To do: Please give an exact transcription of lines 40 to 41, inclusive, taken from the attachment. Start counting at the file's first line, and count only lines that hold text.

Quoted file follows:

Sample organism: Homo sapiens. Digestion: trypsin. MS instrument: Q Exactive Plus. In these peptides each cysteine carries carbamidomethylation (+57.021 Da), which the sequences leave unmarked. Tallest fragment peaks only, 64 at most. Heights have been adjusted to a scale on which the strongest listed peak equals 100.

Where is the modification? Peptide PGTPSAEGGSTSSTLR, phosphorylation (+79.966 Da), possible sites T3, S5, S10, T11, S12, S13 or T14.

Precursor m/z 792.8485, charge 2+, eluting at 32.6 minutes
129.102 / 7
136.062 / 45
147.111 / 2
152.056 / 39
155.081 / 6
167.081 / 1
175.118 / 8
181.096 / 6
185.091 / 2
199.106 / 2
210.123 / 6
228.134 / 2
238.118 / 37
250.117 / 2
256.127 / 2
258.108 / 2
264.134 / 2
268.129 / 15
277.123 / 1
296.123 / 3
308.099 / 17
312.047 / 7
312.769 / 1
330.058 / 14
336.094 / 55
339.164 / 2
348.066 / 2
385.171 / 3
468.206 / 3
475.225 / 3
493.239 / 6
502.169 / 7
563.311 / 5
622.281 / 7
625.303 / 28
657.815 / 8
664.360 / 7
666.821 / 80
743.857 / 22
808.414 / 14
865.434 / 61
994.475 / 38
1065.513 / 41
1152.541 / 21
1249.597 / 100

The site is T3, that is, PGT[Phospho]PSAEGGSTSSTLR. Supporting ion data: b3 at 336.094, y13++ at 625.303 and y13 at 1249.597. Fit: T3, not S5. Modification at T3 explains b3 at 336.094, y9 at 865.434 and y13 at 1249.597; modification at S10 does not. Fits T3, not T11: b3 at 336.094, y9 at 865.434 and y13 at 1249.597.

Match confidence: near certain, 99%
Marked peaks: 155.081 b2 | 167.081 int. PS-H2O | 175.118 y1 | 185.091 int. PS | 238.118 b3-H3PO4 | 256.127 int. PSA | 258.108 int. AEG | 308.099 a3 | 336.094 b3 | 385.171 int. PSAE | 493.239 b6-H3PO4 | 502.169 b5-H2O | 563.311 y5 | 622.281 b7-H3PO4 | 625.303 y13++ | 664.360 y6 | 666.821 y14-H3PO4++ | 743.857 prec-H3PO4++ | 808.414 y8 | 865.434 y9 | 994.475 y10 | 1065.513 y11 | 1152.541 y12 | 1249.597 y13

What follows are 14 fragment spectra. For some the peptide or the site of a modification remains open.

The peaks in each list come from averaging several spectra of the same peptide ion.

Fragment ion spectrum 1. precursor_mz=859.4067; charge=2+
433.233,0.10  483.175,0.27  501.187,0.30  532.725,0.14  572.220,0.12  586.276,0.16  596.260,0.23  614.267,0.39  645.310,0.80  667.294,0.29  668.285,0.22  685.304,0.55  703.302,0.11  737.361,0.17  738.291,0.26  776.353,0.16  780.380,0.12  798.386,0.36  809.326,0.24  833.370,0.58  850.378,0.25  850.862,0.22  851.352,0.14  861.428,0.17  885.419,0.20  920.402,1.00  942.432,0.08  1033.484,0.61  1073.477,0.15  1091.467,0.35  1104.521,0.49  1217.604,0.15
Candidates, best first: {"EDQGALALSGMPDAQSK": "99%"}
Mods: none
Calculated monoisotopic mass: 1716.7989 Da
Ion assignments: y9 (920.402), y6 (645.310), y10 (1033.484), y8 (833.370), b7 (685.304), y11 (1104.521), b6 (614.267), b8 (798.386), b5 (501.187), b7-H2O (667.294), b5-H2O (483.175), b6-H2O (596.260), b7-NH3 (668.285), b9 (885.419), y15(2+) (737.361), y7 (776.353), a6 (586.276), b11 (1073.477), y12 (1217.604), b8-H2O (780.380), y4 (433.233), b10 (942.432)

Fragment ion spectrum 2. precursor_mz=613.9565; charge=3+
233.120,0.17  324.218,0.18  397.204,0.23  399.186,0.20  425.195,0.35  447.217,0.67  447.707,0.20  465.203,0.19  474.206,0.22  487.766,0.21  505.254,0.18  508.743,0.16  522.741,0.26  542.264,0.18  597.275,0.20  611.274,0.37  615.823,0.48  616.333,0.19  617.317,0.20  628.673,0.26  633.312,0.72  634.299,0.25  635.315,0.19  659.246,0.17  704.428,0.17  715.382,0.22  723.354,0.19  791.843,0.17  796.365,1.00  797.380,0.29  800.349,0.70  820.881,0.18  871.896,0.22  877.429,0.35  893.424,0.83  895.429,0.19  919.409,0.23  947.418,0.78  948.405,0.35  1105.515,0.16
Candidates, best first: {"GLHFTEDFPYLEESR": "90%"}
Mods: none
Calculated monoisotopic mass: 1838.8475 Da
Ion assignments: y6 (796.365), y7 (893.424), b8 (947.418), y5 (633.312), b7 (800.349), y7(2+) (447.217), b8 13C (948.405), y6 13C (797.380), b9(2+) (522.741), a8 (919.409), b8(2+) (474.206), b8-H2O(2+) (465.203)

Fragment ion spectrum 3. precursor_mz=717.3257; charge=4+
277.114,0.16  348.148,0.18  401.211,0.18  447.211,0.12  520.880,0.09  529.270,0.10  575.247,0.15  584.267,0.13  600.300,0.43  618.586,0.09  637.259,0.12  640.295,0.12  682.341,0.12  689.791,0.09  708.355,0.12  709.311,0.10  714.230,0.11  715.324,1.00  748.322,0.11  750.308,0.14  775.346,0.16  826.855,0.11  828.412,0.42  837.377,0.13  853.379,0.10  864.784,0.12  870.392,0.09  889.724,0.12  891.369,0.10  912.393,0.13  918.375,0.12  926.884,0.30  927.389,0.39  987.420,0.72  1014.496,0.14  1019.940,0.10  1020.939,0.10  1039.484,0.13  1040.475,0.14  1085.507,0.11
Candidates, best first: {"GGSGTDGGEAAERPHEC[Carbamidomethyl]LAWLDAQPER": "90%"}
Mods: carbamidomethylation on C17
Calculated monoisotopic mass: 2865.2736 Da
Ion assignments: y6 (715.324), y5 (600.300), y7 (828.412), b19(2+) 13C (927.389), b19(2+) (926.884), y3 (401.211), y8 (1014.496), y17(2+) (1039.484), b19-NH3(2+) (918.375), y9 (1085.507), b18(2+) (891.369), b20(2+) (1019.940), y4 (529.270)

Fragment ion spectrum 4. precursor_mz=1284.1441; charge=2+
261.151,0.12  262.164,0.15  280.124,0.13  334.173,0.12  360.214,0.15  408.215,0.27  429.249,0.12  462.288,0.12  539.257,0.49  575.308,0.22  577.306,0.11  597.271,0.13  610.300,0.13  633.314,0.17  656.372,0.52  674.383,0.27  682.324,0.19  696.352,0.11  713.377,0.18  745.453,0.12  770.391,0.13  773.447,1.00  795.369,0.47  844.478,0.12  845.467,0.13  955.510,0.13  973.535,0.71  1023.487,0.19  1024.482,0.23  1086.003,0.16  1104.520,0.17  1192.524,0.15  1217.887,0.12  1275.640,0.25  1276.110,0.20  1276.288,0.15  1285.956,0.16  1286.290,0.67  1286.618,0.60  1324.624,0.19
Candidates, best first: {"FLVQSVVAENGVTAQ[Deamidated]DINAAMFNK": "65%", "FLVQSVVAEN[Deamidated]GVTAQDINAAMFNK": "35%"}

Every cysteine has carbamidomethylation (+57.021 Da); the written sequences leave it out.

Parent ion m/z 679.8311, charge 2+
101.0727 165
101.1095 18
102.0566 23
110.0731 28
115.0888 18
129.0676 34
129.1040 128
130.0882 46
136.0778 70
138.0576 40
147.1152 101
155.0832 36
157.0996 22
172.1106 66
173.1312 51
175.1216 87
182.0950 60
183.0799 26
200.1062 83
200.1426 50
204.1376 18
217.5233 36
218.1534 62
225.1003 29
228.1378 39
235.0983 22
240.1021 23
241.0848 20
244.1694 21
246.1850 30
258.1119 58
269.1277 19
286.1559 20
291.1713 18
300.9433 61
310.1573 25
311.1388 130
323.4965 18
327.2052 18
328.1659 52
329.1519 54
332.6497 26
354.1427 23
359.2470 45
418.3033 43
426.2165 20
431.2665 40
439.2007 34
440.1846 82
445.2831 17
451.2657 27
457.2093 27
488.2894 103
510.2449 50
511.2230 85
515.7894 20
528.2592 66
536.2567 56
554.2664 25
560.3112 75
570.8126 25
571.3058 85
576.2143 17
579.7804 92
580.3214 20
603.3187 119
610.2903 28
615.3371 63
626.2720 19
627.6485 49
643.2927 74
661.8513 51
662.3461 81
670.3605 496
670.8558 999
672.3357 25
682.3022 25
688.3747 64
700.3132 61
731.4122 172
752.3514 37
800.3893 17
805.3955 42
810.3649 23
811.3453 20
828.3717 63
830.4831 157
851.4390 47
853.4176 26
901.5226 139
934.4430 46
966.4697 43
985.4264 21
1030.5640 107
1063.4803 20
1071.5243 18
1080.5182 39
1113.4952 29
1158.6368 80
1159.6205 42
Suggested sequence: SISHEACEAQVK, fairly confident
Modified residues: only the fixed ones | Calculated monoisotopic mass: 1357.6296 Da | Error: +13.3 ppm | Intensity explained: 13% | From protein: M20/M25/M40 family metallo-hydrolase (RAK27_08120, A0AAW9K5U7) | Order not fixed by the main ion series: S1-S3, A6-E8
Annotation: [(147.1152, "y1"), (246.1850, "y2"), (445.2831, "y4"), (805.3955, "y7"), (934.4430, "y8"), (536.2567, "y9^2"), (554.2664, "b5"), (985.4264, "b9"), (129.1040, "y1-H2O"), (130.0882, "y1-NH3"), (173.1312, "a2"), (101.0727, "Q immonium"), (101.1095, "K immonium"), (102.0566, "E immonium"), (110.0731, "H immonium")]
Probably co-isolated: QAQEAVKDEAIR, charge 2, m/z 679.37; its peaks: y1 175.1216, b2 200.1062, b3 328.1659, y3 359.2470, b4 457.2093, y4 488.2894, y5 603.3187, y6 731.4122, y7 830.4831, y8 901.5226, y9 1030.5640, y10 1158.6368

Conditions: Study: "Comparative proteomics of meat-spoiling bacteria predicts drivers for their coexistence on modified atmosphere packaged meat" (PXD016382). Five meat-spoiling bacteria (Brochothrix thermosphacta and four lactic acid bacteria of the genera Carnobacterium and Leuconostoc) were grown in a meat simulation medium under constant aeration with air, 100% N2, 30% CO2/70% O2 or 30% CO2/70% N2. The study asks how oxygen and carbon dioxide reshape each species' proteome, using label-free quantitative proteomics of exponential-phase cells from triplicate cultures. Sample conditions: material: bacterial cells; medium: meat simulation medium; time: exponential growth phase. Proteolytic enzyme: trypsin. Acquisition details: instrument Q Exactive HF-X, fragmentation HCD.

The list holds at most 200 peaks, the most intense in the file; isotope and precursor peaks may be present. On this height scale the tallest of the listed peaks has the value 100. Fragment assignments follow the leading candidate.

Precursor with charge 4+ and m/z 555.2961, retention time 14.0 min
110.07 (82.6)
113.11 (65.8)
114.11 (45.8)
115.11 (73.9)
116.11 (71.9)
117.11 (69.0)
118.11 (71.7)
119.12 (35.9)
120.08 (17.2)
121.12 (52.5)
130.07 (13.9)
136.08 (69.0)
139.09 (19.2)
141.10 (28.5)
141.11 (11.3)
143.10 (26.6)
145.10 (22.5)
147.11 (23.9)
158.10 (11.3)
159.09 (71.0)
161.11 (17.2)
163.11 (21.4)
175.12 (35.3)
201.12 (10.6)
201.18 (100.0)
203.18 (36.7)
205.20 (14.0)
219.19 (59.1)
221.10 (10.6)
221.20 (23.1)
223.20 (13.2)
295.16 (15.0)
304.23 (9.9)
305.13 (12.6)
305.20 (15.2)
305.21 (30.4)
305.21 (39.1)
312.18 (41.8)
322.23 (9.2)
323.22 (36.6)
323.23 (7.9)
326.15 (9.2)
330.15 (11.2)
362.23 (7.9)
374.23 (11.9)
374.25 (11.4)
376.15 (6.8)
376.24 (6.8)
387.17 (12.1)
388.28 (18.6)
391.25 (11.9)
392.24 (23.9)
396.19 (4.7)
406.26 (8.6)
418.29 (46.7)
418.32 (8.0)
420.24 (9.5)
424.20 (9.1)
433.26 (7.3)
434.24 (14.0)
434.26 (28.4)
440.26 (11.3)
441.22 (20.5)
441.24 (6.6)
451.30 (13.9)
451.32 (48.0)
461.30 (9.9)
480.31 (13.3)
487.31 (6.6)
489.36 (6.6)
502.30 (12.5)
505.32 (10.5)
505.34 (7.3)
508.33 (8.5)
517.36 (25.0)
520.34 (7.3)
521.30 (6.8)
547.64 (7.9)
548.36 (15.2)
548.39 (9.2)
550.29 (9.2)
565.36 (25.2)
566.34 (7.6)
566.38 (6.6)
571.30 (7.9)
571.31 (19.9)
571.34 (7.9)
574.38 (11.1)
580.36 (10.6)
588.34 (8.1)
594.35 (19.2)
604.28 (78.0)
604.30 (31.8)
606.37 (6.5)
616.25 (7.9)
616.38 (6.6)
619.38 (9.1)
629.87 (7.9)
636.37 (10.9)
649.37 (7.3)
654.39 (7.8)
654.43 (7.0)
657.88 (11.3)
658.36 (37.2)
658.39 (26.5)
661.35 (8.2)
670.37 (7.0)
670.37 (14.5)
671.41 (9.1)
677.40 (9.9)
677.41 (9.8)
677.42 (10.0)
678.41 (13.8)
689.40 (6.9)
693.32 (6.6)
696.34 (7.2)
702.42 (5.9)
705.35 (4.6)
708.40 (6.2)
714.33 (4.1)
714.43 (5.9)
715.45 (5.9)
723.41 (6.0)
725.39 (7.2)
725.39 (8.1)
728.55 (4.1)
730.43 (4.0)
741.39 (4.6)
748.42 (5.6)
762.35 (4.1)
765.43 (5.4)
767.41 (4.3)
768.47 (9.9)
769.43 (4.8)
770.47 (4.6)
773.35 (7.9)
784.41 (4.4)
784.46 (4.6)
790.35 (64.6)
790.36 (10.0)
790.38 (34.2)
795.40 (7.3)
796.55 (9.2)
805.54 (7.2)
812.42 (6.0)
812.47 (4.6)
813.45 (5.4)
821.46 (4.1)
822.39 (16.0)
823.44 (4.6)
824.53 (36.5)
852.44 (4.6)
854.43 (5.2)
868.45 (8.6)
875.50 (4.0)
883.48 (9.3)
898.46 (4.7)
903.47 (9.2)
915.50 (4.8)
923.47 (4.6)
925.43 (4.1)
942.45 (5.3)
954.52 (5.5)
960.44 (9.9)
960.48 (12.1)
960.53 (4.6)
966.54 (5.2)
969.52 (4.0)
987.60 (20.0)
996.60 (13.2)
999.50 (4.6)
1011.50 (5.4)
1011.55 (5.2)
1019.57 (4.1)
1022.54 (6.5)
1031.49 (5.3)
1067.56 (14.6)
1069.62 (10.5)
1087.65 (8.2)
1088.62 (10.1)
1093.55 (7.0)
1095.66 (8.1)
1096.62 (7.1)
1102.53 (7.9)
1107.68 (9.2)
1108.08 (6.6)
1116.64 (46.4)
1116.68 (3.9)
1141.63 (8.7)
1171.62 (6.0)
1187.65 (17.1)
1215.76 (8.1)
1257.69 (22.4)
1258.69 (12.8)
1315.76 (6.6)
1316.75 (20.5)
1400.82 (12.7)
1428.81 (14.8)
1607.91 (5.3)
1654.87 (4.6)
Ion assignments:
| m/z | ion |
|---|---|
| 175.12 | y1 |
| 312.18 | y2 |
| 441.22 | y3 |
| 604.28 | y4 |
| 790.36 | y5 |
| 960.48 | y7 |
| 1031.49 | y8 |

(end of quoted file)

664.360 / 7
666.821 / 80